Environmental factors may also play a role. Some types of bacteria that people have in their guts might produce more trimethylaminuria than other types, speculates Paul V. Fennessey, a pharmacologist at the University of Colorado Health Sciences Center in Denver. Alternatively, if the enzyme that breaks down trimethylaminuria is just barely keeping up, sudden increases in the amount of trimethylamine eaten or produced in the body could trigger symptoms, he adds.

Animal studies have provided evidence that a compound known as indole-3-carbinol, found in broccoli and other dark green vegetables, blocks the function of the enzyme system that breaks down trimethylamine, says David E. Williams, a molecular toxicologist at Oregon State University in Corvallis. If this holds true in people, avoiding broccoli and other leafy greens, in addition to limiting protein intake, might help reduce odor problems, he says.

Some studies have suggested that people who carry only one copy of a mutated gene may be susceptible to transient fish-odor attacks during periods of stress or after eating foods that contain large amounts of trimethylamine or its chemical precursors, says Stephen C. Mitchell of the Imperial College School of Medicine. Doctors can use this observation to identify carriers of the mutated gene. When they receive a high dose of choline, people with at least one copy of a mutated gene for FMO3 excrete high levels of smelly trimethylamine in their urine. This test is also used to diagnose trimethylaminuria...

...Because FMO3's functions in the body are not well understood, doctors don't know what symptoms, other than odor, might be linked to trimethylaminuria. Researchers suspect that the enzyme breaks down many substances besides trimethylamine. For example, various drugs, such as antidepressants, may be broken down by FMO3. If the enzyme isn't working properly, people might suffer additional side effects from some of these drugs, they suggest. A few people with trimethylaminuria at the conference reported that they had taken antidepressants, but the drugs did not seem effective and actually worsened their odor.

Animal studies also support the idea that FMOs break down drugs. Indole-3-carbinole, which inhibits FMO3 and its relatives, seems to increase the effectiveness in mice of the pain medication codeine, Williams reports. These findings suggest that the drug is broken down differently when the FMO system is not working, he says. Test-tube experiments in his laboratory suggest that the enzyme system may also help break down nicotine and the anticancer drug tamoxifen.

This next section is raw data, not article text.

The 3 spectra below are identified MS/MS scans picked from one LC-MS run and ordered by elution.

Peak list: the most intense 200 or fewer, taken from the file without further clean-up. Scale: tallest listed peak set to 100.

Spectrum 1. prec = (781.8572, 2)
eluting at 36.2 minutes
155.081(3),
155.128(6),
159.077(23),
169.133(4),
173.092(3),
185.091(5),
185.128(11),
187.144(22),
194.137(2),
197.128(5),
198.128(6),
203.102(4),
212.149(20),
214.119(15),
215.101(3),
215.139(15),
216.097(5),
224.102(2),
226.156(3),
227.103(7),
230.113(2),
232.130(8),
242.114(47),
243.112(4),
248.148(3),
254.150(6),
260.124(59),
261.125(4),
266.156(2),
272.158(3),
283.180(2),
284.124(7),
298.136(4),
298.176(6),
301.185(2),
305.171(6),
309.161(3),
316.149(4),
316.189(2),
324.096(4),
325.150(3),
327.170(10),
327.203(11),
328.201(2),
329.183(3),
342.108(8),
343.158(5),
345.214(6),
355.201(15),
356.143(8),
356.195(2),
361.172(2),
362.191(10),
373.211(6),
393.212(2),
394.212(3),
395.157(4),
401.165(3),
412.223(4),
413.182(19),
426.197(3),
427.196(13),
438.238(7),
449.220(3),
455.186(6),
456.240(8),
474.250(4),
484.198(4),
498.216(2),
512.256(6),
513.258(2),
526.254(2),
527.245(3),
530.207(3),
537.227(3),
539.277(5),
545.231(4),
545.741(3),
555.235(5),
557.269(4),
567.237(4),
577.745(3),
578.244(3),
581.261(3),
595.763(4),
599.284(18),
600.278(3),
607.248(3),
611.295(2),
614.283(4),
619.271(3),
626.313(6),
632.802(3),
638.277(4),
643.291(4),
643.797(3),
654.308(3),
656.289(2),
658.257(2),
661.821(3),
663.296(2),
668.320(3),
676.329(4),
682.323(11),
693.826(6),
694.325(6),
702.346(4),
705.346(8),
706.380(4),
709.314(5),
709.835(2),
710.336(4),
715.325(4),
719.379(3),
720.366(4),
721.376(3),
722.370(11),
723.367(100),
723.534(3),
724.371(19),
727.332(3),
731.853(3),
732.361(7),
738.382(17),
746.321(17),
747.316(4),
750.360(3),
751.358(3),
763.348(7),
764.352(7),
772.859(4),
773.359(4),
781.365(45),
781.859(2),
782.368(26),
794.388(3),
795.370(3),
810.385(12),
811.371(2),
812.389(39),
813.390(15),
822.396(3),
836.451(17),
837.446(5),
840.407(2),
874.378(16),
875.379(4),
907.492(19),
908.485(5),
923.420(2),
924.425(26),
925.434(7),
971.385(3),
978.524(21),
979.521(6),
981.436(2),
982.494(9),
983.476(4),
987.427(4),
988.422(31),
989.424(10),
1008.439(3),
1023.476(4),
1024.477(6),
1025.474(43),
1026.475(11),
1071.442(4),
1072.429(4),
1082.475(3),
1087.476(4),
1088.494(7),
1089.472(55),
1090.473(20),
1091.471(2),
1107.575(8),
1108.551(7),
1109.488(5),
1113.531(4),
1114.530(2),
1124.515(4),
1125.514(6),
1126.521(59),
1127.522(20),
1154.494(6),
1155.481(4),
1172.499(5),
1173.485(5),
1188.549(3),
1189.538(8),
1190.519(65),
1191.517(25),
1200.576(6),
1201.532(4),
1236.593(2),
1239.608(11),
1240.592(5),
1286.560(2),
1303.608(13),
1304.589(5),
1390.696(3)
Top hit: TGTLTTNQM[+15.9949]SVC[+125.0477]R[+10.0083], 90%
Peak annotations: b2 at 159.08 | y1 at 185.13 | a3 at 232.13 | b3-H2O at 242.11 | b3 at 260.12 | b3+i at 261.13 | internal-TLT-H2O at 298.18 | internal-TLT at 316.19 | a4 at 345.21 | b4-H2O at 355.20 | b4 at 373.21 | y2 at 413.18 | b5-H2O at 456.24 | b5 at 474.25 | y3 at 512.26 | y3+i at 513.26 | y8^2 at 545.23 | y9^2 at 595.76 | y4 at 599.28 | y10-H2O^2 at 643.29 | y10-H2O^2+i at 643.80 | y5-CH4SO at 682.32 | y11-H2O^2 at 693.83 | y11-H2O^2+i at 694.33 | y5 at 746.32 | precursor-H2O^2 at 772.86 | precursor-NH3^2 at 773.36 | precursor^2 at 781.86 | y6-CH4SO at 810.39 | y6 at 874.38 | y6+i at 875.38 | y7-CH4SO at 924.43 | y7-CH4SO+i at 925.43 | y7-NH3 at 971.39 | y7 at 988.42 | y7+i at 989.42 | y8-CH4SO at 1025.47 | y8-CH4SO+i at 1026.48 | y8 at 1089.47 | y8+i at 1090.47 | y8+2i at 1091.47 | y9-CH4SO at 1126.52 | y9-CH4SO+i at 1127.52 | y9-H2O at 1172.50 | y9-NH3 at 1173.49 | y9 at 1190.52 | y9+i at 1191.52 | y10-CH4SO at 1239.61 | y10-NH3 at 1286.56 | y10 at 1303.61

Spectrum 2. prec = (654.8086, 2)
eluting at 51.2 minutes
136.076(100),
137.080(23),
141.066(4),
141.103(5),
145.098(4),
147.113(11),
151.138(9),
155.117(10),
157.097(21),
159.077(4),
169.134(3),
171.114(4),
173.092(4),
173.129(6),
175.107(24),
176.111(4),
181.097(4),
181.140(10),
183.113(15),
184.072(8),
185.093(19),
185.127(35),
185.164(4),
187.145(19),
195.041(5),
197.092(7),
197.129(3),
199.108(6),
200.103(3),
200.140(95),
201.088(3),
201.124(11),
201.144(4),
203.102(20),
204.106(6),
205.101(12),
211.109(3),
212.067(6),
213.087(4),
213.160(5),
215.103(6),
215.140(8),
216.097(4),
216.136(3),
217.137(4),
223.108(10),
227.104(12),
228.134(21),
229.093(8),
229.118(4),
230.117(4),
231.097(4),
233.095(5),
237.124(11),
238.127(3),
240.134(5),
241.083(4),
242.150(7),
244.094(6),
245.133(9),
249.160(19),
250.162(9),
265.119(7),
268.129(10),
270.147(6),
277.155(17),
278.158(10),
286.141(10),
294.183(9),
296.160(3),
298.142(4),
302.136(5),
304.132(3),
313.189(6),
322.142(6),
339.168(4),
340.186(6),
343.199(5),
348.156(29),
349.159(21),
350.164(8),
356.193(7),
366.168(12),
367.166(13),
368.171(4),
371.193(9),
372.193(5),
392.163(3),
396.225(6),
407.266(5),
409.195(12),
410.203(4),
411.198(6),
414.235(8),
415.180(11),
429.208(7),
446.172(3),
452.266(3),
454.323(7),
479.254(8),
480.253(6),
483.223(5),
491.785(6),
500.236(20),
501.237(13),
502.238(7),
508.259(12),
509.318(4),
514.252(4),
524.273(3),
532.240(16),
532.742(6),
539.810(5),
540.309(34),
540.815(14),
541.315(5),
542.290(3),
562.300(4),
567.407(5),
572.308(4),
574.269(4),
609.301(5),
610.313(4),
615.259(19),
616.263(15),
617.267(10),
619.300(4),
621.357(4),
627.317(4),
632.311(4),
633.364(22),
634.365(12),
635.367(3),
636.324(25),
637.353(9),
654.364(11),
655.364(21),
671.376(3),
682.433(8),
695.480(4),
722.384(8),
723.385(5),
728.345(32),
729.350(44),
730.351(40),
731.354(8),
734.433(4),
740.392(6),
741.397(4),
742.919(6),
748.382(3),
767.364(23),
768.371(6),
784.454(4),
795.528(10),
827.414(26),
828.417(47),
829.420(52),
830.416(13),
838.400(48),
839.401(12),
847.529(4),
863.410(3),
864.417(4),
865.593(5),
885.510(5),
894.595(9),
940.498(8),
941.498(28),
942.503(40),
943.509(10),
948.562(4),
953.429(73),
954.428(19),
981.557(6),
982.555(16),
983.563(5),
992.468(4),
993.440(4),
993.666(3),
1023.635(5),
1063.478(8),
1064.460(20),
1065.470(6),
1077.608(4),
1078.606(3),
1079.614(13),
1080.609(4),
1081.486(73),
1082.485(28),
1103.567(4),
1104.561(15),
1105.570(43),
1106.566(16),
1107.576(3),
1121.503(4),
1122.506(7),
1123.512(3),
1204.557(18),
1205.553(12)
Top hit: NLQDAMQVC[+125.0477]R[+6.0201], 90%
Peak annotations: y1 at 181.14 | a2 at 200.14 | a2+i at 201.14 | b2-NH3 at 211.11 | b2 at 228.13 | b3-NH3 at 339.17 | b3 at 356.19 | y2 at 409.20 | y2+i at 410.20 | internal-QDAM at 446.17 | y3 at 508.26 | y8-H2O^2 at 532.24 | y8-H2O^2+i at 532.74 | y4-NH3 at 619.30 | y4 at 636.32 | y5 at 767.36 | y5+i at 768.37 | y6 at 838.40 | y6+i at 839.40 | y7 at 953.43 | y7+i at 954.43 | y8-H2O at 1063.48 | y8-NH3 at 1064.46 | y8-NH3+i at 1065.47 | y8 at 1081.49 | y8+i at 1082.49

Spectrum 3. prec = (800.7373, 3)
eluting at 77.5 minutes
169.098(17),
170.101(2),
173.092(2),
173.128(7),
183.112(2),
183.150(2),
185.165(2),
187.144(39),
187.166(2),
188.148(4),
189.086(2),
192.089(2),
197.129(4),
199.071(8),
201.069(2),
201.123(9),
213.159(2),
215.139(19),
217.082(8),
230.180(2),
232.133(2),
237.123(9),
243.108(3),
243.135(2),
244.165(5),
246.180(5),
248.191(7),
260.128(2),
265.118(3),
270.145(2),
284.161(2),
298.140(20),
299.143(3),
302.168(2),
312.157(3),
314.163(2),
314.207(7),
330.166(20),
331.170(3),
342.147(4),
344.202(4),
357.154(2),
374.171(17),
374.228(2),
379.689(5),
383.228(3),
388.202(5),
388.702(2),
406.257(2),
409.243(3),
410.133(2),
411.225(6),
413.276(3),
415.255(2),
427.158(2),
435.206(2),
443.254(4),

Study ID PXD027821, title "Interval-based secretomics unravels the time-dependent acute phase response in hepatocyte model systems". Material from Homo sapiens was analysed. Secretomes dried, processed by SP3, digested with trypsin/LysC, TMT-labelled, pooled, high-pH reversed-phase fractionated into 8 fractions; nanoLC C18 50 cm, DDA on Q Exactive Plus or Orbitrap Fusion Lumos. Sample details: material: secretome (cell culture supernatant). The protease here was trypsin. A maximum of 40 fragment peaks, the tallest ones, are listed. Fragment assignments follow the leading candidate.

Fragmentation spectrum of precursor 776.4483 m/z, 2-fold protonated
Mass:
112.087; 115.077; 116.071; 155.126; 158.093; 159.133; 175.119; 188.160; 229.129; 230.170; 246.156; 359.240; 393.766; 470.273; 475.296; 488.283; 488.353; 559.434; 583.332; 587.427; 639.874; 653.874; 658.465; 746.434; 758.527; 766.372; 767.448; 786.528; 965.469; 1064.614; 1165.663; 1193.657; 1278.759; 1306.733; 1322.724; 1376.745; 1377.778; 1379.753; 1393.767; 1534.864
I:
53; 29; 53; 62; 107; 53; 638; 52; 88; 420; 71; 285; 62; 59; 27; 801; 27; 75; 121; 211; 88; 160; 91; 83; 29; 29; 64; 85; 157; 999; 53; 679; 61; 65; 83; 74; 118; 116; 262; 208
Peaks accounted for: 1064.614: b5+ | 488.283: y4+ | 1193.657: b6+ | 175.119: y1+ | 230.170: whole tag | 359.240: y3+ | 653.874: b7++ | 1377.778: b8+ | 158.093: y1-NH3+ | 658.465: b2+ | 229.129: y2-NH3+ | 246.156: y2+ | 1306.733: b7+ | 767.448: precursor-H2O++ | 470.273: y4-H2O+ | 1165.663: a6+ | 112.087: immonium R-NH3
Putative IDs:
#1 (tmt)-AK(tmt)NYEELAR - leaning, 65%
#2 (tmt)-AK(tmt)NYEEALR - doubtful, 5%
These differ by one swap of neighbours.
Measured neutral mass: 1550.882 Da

The liver, a reservoir of digestive enzymes, produces most of the body's FMOs. Production of these proteins has also been detected in midbrain nerve cells, skeletal muscle, adrenal and salivary glands, thyroid and lung tissue, and the skin. The functions of the enzymes in these various locations remain unknown.

Although the vast majority of people so far diagnosed with the disorder appear to have normal mental and physical abilities, some researchers suspect that the enzyme deficiency itself may cause depression and trigger seizures. For example, a Pennsylvania teenager with trimethylaminuria and a tendency to suffer seizures found that his seizures stopped when he went on a protein-restricted diet, says McConnell...

...The unanswered questions about trimethylaminuria seem endless, yet money to support studies of the disease is scarce, say researchers. Because the Wellcome Trust in England has sponsored several studies of the disease, Britain has the dubious distinction of having the most reported cases of fish odor syndrome in the world.

At the recent NIH conference, researchers called for development of a new diagnostic test that will be less off-putting—the current assessment procedure temporarily makes the symptoms worse. The researchers also saw a need for a consortium that would coordinate clinical research so that studies could include more than a few participants. The meeting organizers hope that patients will form an advocacy group to raise money for research into this rare disease...

...If mutations in the FMO3 gene are as common as scientists suspect, it might be worth developing a screening test to be used at birth, says Eileen Treacy of the Montreal Children's Hospital...

...Treacy points to the metabolic disorder known as phenylketonuria, or PKU. The disease causes mental retardation and nervous system problems in about 1 child in 12,000. Because PKU can be treated successfully with diet and drugs, every child born in a U.S. hospital is screened for the disease. Trimethylaminuria and PKU probably affect roughly similar numbers of children, meaning screening for trimethylaminuria is a realistic possibility, she says...